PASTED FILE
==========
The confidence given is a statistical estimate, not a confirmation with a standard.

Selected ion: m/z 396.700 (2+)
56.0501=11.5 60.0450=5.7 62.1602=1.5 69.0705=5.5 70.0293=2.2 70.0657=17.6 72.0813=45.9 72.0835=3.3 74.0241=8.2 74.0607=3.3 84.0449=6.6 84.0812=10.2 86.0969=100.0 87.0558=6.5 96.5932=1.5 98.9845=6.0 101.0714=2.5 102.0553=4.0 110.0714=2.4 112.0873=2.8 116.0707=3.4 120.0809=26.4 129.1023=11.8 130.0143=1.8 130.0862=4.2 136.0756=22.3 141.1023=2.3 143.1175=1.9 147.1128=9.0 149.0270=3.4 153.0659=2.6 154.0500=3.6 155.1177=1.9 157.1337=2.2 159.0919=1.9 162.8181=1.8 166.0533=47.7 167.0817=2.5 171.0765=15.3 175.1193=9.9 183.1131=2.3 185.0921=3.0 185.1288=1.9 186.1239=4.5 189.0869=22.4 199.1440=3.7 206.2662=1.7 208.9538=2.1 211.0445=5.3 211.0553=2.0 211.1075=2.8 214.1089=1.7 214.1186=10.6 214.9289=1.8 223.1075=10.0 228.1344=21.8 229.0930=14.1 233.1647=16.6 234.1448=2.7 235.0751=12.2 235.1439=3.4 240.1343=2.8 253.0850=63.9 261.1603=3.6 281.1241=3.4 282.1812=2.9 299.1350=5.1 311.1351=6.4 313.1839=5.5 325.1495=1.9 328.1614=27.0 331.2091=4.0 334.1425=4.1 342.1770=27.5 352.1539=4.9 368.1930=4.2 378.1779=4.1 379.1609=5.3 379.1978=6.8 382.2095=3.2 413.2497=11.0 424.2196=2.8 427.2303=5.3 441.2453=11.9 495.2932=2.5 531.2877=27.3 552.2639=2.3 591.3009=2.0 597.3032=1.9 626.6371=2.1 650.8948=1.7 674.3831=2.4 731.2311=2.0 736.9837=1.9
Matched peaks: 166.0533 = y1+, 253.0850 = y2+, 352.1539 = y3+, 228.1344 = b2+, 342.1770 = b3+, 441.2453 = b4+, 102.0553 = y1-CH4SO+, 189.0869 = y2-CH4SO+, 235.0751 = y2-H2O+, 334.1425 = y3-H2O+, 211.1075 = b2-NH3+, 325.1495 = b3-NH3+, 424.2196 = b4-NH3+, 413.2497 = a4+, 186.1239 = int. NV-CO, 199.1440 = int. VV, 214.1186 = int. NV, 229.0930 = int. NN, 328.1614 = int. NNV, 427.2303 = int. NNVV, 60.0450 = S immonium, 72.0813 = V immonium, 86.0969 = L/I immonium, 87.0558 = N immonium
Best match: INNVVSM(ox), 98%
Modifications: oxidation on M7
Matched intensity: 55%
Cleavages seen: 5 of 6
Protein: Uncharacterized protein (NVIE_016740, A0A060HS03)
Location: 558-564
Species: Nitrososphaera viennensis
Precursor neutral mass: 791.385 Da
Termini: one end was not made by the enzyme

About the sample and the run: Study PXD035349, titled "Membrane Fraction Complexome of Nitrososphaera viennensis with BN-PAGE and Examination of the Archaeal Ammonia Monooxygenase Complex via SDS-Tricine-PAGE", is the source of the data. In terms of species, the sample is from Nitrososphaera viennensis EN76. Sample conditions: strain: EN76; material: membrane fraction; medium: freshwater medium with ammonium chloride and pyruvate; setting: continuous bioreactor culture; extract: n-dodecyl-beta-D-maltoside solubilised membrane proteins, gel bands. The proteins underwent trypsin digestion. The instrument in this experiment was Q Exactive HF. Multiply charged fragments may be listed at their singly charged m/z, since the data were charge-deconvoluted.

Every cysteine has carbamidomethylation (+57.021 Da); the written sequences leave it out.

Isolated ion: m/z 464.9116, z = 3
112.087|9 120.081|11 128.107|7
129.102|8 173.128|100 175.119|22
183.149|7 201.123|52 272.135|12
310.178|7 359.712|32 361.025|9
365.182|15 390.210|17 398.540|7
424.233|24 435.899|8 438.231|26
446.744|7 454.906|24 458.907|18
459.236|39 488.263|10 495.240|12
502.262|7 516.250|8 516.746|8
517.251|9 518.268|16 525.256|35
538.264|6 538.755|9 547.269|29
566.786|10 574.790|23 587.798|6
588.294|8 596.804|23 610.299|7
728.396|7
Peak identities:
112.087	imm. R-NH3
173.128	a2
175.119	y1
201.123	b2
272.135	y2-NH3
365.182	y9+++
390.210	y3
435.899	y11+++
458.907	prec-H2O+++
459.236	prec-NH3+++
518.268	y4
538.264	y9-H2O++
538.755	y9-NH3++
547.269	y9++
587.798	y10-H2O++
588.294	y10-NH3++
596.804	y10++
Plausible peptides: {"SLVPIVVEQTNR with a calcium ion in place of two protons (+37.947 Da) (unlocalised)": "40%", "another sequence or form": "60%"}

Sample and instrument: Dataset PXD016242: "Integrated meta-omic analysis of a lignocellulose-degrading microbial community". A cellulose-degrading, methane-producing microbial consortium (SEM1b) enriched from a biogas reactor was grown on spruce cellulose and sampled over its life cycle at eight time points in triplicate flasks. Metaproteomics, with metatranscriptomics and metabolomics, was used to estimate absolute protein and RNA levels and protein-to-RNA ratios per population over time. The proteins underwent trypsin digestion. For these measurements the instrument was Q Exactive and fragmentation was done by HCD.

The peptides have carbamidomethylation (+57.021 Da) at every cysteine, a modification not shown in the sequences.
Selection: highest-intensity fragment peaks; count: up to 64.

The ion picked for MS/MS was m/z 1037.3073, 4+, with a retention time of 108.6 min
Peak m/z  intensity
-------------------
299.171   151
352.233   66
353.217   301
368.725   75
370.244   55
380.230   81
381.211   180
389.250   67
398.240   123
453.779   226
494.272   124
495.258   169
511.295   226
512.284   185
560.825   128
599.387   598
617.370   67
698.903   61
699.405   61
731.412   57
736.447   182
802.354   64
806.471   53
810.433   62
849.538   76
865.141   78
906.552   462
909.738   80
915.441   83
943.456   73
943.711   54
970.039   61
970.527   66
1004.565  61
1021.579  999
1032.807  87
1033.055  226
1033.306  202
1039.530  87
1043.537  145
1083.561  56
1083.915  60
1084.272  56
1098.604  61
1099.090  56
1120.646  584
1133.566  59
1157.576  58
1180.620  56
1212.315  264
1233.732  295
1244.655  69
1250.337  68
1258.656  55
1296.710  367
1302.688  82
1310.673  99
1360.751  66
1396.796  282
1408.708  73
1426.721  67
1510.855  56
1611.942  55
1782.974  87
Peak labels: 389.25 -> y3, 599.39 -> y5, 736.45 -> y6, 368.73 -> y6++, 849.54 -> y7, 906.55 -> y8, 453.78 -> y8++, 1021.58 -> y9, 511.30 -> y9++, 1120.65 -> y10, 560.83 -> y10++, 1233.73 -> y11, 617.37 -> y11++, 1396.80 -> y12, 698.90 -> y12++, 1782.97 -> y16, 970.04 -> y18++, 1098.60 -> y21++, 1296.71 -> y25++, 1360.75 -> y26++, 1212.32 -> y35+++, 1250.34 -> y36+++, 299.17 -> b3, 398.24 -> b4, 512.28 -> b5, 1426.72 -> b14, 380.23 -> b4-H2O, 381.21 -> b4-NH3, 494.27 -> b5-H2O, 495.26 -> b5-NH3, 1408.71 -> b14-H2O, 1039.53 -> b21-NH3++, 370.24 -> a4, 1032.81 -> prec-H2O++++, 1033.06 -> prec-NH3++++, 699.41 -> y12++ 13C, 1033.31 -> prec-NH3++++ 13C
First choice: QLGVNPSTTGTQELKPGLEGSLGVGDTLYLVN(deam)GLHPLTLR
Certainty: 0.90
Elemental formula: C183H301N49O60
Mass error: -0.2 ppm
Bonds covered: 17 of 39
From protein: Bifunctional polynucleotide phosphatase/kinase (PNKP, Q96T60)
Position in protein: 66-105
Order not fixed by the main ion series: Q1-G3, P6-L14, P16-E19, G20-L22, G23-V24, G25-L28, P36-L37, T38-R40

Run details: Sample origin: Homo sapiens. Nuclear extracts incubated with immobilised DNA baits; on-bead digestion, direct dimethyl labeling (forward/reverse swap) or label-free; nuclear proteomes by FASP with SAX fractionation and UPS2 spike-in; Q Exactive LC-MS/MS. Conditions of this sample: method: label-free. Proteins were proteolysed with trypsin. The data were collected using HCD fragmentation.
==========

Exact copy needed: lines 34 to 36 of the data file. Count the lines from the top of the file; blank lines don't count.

175.119	y1
201.123	b2
272.135	y2-NH3